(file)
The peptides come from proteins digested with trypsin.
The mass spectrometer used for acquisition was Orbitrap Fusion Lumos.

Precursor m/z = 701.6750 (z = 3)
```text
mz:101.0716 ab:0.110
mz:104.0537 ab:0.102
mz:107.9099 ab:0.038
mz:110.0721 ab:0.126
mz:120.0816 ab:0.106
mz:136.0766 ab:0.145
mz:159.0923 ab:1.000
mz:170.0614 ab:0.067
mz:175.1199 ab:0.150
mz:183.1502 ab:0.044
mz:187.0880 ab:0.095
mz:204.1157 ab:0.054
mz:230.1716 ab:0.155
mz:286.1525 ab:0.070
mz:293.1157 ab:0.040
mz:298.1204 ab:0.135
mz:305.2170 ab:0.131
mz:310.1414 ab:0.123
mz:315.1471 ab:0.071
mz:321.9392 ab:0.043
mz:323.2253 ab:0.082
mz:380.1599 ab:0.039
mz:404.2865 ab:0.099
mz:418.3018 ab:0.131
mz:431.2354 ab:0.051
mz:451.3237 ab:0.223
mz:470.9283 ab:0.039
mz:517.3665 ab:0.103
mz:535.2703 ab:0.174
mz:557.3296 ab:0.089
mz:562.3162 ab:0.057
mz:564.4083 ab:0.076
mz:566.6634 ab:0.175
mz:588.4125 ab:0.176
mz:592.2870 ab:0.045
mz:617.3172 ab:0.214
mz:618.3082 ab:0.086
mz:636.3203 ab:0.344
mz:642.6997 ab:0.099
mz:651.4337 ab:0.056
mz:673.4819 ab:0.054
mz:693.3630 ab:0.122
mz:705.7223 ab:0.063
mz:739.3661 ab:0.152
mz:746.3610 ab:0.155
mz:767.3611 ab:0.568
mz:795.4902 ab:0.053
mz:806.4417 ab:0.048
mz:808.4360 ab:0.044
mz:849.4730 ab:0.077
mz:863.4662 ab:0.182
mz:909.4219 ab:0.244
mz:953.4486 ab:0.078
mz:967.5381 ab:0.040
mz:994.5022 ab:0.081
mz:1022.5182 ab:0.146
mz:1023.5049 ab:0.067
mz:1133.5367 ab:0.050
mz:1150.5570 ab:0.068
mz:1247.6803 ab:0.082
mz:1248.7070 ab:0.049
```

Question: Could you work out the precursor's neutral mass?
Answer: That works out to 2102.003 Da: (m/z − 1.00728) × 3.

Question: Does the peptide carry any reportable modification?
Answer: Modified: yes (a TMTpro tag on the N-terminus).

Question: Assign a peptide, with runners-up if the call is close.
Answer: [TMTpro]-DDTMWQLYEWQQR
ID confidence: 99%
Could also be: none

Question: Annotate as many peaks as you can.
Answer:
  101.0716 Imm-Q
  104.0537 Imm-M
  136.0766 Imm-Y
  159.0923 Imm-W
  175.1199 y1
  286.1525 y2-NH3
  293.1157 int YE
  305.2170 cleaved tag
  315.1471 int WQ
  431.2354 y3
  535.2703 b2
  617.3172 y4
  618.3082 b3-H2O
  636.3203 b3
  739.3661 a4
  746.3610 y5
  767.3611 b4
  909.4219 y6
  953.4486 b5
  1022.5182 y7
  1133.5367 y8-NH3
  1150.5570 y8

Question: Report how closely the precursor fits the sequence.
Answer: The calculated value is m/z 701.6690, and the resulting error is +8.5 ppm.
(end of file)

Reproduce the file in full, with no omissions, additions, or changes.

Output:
The peptides come from proteins digested with trypsin.
The mass spectrometer used for acquisition was Orbitrap Fusion Lumos.

Precursor m/z = 701.6750 (z = 3)
```text
mz:101.0716 ab:0.110
mz:104.0537 ab:0.102
mz:107.9099 ab:0.038
mz:110.0721 ab:0.126
mz:120.0816 ab:0.106
mz:136.0766 ab:0.145
mz:159.0923 ab:1.000
mz:170.0614 ab:0.067
mz:175.1199 ab:0.150
mz:183.1502 ab:0.044
mz:187.0880 ab:0.095
mz:204.1157 ab:0.054
mz:230.1716 ab:0.155
mz:286.1525 ab:0.070
mz:293.1157 ab:0.040
mz:298.1204 ab:0.135
mz:305.2170 ab:0.131
mz:310.1414 ab:0.123
mz:315.1471 ab:0.071
mz:321.9392 ab:0.043
mz:323.2253 ab:0.082
mz:380.1599 ab:0.039
mz:404.2865 ab:0.099
mz:418.3018 ab:0.131
mz:431.2354 ab:0.051
mz:451.3237 ab:0.223
mz:470.9283 ab:0.039
mz:517.3665 ab:0.103
mz:535.2703 ab:0.174
mz:557.3296 ab:0.089
mz:562.3162 ab:0.057
mz:564.4083 ab:0.076
mz:566.6634 ab:0.175
mz:588.4125 ab:0.176
mz:592.2870 ab:0.045
mz:617.3172 ab:0.214
mz:618.3082 ab:0.086
mz:636.3203 ab:0.344
mz:642.6997 ab:0.099
mz:651.4337 ab:0.056
mz:673.4819 ab:0.054
mz:693.3630 ab:0.122
mz:705.7223 ab:0.063
mz:739.3661 ab:0.152
mz:746.3610 ab:0.155
mz:767.3611 ab:0.568
mz:795.4902 ab:0.053
mz:806.4417 ab:0.048
mz:808.4360 ab:0.044
mz:849.4730 ab:0.077
mz:863.4662 ab:0.182
mz:909.4219 ab:0.244
mz:953.4486 ab:0.078
mz:967.5381 ab:0.040
mz:994.5022 ab:0.081
mz:1022.5182 ab:0.146
mz:1023.5049 ab:0.067
mz:1133.5367 ab:0.050
mz:1150.5570 ab:0.068
mz:1247.6803 ab:0.082
mz:1248.7070 ab:0.049
```

Question: Could you work out the precursor's neutral mass?
Answer: That works out to 2102.003 Da: (m/z − 1.00728) × 3.

Question: Does the peptide carry any reportable modification?
Answer: Modified: yes (a TMTpro tag on the N-terminus).

Question: Assign a peptide, with runners-up if the call is close.
Answer: [TMTpro]-DDTMWQLYEWQQR
ID confidence: 99%
Could also be: none

Question: Annotate as many peaks as you can.
Answer:
  101.0716 Imm-Q
  104.0537 Imm-M
  136.0766 Imm-Y
  159.0923 Imm-W
  175.1199 y1
  286.1525 y2-NH3
  293.1157 int YE
  305.2170 cleaved tag
  315.1471 int WQ
  431.2354 y3
  535.2703 b2
  617.3172 y4
  618.3082 b3-H2O
  636.3203 b3
  739.3661 a4
  746.3610 y5
  767.3611 b4
  909.4219 y6
  953.4486 b5
  1022.5182 y7
  1133.5367 y8-NH3
  1150.5570 y8

Question: Report how closely the precursor fits the sequence.
Answer: The calculated value is m/z 701.6690, and the resulting error is +8.5 ppm.